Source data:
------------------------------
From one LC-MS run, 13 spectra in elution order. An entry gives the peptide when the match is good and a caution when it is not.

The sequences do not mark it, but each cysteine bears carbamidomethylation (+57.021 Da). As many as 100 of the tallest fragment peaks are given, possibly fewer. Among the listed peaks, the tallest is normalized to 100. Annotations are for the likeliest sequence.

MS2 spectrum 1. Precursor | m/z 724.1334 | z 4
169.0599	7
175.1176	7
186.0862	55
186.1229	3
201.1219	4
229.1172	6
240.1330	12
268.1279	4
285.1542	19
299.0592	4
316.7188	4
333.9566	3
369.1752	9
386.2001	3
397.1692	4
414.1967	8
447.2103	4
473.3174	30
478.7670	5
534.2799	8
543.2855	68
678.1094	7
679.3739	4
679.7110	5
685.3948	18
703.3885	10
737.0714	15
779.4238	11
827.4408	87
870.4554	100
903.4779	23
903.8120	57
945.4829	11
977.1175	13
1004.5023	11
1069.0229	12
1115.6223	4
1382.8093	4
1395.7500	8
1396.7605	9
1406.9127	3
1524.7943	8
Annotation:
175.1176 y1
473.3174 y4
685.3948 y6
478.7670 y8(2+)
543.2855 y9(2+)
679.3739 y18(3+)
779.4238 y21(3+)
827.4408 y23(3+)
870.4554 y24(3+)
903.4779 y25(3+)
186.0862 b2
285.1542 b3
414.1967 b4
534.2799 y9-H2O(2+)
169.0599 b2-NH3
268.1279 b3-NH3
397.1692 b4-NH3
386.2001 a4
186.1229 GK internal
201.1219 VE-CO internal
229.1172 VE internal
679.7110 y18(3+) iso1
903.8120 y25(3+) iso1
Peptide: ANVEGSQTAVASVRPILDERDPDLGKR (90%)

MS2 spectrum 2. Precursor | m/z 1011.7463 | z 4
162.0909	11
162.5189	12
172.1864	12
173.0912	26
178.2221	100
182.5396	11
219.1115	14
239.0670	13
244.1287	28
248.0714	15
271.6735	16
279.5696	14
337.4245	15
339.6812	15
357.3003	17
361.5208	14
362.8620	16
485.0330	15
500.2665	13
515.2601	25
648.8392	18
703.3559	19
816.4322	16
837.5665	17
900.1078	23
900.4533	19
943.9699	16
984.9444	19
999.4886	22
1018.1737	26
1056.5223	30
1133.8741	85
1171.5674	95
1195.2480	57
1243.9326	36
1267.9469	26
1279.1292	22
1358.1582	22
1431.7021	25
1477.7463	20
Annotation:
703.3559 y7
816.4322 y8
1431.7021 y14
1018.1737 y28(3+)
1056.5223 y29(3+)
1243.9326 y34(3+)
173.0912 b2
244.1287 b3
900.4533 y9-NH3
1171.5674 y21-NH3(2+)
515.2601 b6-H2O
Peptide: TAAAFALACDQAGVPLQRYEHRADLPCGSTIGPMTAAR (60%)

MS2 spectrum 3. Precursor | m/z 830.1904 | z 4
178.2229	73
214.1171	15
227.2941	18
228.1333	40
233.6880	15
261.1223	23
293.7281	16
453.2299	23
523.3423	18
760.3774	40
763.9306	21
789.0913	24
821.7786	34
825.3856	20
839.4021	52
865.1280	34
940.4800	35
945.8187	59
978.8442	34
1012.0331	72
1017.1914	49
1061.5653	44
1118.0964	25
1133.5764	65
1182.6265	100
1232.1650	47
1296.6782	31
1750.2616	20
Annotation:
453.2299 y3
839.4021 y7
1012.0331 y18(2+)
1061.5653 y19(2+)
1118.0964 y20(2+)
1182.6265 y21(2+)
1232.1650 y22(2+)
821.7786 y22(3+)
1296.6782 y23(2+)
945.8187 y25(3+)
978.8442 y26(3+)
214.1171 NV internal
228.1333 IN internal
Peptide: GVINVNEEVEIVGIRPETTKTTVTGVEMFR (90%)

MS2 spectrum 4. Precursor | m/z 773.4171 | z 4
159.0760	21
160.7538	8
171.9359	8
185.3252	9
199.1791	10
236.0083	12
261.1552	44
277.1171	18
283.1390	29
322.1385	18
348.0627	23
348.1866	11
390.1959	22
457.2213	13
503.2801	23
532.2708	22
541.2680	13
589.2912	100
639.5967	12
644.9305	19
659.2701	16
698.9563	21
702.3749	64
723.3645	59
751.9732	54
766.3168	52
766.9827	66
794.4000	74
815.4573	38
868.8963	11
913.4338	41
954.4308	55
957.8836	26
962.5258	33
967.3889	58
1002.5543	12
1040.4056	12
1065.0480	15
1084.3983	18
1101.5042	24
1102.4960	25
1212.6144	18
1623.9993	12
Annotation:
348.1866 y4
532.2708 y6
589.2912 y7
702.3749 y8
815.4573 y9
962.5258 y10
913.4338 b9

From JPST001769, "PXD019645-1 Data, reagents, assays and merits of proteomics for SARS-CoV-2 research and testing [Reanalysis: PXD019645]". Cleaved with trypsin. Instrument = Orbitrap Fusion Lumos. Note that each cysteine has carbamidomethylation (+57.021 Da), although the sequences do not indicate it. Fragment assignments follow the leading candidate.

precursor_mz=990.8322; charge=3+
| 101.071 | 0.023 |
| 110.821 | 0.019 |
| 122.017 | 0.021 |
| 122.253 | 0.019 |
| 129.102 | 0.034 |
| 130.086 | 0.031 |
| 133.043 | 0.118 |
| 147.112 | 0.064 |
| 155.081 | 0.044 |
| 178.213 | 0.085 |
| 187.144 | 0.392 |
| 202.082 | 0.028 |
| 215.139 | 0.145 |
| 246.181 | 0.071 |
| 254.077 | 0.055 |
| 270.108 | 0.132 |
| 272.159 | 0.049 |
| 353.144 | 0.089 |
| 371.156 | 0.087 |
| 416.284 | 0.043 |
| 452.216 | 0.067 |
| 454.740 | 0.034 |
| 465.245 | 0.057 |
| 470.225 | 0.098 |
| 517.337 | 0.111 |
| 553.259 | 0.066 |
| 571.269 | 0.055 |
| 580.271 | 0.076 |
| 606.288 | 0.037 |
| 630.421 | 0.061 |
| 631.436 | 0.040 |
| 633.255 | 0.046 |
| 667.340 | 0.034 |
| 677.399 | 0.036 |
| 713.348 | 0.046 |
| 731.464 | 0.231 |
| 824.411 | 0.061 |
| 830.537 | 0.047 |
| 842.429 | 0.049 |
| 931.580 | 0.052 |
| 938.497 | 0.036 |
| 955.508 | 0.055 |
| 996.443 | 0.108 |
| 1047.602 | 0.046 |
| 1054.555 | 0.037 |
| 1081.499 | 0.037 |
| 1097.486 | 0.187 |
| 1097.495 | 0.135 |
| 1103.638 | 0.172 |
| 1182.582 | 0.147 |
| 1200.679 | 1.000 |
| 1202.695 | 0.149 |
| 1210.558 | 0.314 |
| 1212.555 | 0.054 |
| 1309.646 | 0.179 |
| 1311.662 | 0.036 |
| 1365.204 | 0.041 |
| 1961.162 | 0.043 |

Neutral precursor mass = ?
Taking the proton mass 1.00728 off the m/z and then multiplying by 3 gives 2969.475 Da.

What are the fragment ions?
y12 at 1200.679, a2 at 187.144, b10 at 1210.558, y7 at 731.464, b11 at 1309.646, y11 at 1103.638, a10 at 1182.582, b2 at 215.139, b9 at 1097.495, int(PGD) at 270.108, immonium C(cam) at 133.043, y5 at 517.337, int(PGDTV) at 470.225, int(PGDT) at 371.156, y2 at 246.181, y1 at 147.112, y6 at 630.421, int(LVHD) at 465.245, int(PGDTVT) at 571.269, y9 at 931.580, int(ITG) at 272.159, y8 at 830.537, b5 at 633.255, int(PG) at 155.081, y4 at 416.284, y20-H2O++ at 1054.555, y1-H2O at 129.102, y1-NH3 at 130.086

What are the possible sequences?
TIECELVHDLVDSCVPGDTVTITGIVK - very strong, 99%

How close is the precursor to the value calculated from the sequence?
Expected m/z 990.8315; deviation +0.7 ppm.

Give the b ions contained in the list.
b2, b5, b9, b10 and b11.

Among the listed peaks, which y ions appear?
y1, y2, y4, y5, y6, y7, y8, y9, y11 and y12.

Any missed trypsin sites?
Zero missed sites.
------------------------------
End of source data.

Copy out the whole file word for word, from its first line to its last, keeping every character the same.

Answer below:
From one LC-MS run, 13 spectra in elution order. An entry gives the peptide when the match is good and a caution when it is not.

The sequences do not mark it, but each cysteine bears carbamidomethylation (+57.021 Da). As many as 100 of the tallest fragment peaks are given, possibly fewer. Among the listed peaks, the tallest is normalized to 100. Annotations are for the likeliest sequence.

MS2 spectrum 1. Precursor | m/z 724.1334 | z 4
169.0599	7
175.1176	7
186.0862	55
186.1229	3
201.1219	4
229.1172	6
240.1330	12
268.1279	4
285.1542	19
299.0592	4
316.7188	4
333.9566	3
369.1752	9
386.2001	3
397.1692	4
414.1967	8
447.2103	4
473.3174	30
478.7670	5
534.2799	8
543.2855	68
678.1094	7
679.3739	4
679.7110	5
685.3948	18
703.3885	10
737.0714	15
779.4238	11
827.4408	87
870.4554	100
903.4779	23
903.8120	57
945.4829	11
977.1175	13
1004.5023	11
1069.0229	12
1115.6223	4
1382.8093	4
1395.7500	8
1396.7605	9
1406.9127	3
1524.7943	8
Annotation:
175.1176 y1
473.3174 y4
685.3948 y6
478.7670 y8(2+)
543.2855 y9(2+)
679.3739 y18(3+)
779.4238 y21(3+)
827.4408 y23(3+)
870.4554 y24(3+)
903.4779 y25(3+)
186.0862 b2
285.1542 b3
414.1967 b4
534.2799 y9-H2O(2+)
169.0599 b2-NH3
268.1279 b3-NH3
397.1692 b4-NH3
386.2001 a4
186.1229 GK internal
201.1219 VE-CO internal
229.1172 VE internal
679.7110 y18(3+) iso1
903.8120 y25(3+) iso1
Peptide: ANVEGSQTAVASVRPILDERDPDLGKR (90%)

MS2 spectrum 2. Precursor | m/z 1011.7463 | z 4
162.0909	11
162.5189	12
172.1864	12
173.0912	26
178.2221	100
182.5396	11
219.1115	14
239.0670	13
244.1287	28
248.0714	15
271.6735	16
279.5696	14
337.4245	15
339.6812	15
357.3003	17
361.5208	14
362.8620	16
485.0330	15
500.2665	13
515.2601	25
648.8392	18
703.3559	19
816.4322	16
837.5665	17
900.1078	23
900.4533	19
943.9699	16
984.9444	19
999.4886	22
1018.1737	26
1056.5223	30
1133.8741	85
1171.5674	95
1195.2480	57
1243.9326	36
1267.9469	26
1279.1292	22
1358.1582	22
1431.7021	25
1477.7463	20
Annotation:
703.3559 y7
816.4322 y8
1431.7021 y14
1018.1737 y28(3+)
1056.5223 y29(3+)
1243.9326 y34(3+)
173.0912 b2
244.1287 b3
900.4533 y9-NH3
1171.5674 y21-NH3(2+)
515.2601 b6-H2O
Peptide: TAAAFALACDQAGVPLQRYEHRADLPCGSTIGPMTAAR (60%)

MS2 spectrum 3. Precursor | m/z 830.1904 | z 4
178.2229	73
214.1171	15
227.2941	18
228.1333	40
233.6880	15
261.1223	23
293.7281	16
453.2299	23
523.3423	18
760.3774	40
763.9306	21
789.0913	24
821.7786	34
825.3856	20
839.4021	52
865.1280	34
940.4800	35
945.8187	59
978.8442	34
1012.0331	72
1017.1914	49
1061.5653	44
1118.0964	25
1133.5764	65
1182.6265	100
1232.1650	47
1296.6782	31
1750.2616	20
Annotation:
453.2299 y3
839.4021 y7
1012.0331 y18(2+)
1061.5653 y19(2+)
1118.0964 y20(2+)
1182.6265 y21(2+)
1232.1650 y22(2+)
821.7786 y22(3+)
1296.6782 y23(2+)
945.8187 y25(3+)
978.8442 y26(3+)
214.1171 NV internal
228.1333 IN internal
Peptide: GVINVNEEVEIVGIRPETTKTTVTGVEMFR (90%)

MS2 spectrum 4. Precursor | m/z 773.4171 | z 4
159.0760	21
160.7538	8
171.9359	8
185.3252	9
199.1791	10
236.0083	12
261.1552	44
277.1171	18
283.1390	29
322.1385	18
348.0627	23
348.1866	11
390.1959	22
457.2213	13
503.2801	23
532.2708	22
541.2680	13
589.2912	100
639.5967	12
644.9305	19
659.2701	16
698.9563	21
702.3749	64
723.3645	59
751.9732	54
766.3168	52
766.9827	66
794.4000	74
815.4573	38
868.8963	11
913.4338	41
954.4308	55
957.8836	26
962.5258	33
967.3889	58
1002.5543	12
1040.4056	12
1065.0480	15
1084.3983	18
1101.5042	24
1102.4960	25
1212.6144	18
1623.9993	12
Annotation:
348.1866 y4
532.2708 y6
589.2912 y7
702.3749 y8
815.4573 y9
962.5258 y10
913.4338 b9

From JPST001769, "PXD019645-1 Data, reagents, assays and merits of proteomics for SARS-CoV-2 research and testing [Reanalysis: PXD019645]". Cleaved with trypsin. Instrument = Orbitrap Fusion Lumos. Note that each cysteine has carbamidomethylation (+57.021 Da), although the sequences do not indicate it. Fragment assignments follow the leading candidate.

precursor_mz=990.8322; charge=3+
| 101.071 | 0.023 |
| 110.821 | 0.019 |
| 122.017 | 0.021 |
| 122.253 | 0.019 |
| 129.102 | 0.034 |
| 130.086 | 0.031 |
| 133.043 | 0.118 |
| 147.112 | 0.064 |
| 155.081 | 0.044 |
| 178.213 | 0.085 |
| 187.144 | 0.392 |
| 202.082 | 0.028 |
| 215.139 | 0.145 |
| 246.181 | 0.071 |
| 254.077 | 0.055 |
| 270.108 | 0.132 |
| 272.159 | 0.049 |
| 353.144 | 0.089 |
| 371.156 | 0.087 |
| 416.284 | 0.043 |
| 452.216 | 0.067 |
| 454.740 | 0.034 |
| 465.245 | 0.057 |
| 470.225 | 0.098 |
| 517.337 | 0.111 |
| 553.259 | 0.066 |
| 571.269 | 0.055 |
| 580.271 | 0.076 |
| 606.288 | 0.037 |
| 630.421 | 0.061 |
| 631.436 | 0.040 |
| 633.255 | 0.046 |
| 667.340 | 0.034 |
| 677.399 | 0.036 |
| 713.348 | 0.046 |
| 731.464 | 0.231 |
| 824.411 | 0.061 |
| 830.537 | 0.047 |
| 842.429 | 0.049 |
| 931.580 | 0.052 |
| 938.497 | 0.036 |
| 955.508 | 0.055 |
| 996.443 | 0.108 |
| 1047.602 | 0.046 |
| 1054.555 | 0.037 |
| 1081.499 | 0.037 |
| 1097.486 | 0.187 |
| 1097.495 | 0.135 |
| 1103.638 | 0.172 |
| 1182.582 | 0.147 |
| 1200.679 | 1.000 |
| 1202.695 | 0.149 |
| 1210.558 | 0.314 |
| 1212.555 | 0.054 |
| 1309.646 | 0.179 |
| 1311.662 | 0.036 |
| 1365.204 | 0.041 |
| 1961.162 | 0.043 |

Neutral precursor mass = ?
Taking the proton mass 1.00728 off the m/z and then multiplying by 3 gives 2969.475 Da.

What are the fragment ions?
y12 at 1200.679, a2 at 187.144, b10 at 1210.558, y7 at 731.464, b11 at 1309.646, y11 at 1103.638, a10 at 1182.582, b2 at 215.139, b9 at 1097.495, int(PGD) at 270.108, immonium C(cam) at 133.043, y5 at 517.337, int(PGDTV) at 470.225, int(PGDT) at 371.156, y2 at 246.181, y1 at 147.112, y6 at 630.421, int(LVHD) at 465.245, int(PGDTVT) at 571.269, y9 at 931.580, int(ITG) at 272.159, y8 at 830.537, b5 at 633.255, int(PG) at 155.081, y4 at 416.284, y20-H2O++ at 1054.555, y1-H2O at 129.102, y1-NH3 at 130.086

What are the possible sequences?
TIECELVHDLVDSCVPGDTVTITGIVK - very strong, 99%

How close is the precursor to the value calculated from the sequence?
Expected m/z 990.8315; deviation +0.7 ppm.

Give the b ions contained in the list.
b2, b5, b9, b10 and b11.

Among the listed peaks, which y ions appear?
y1, y2, y4, y5, y6, y7, y8, y9, y11 and y12.

Any missed trypsin sites?
Zero missed sites.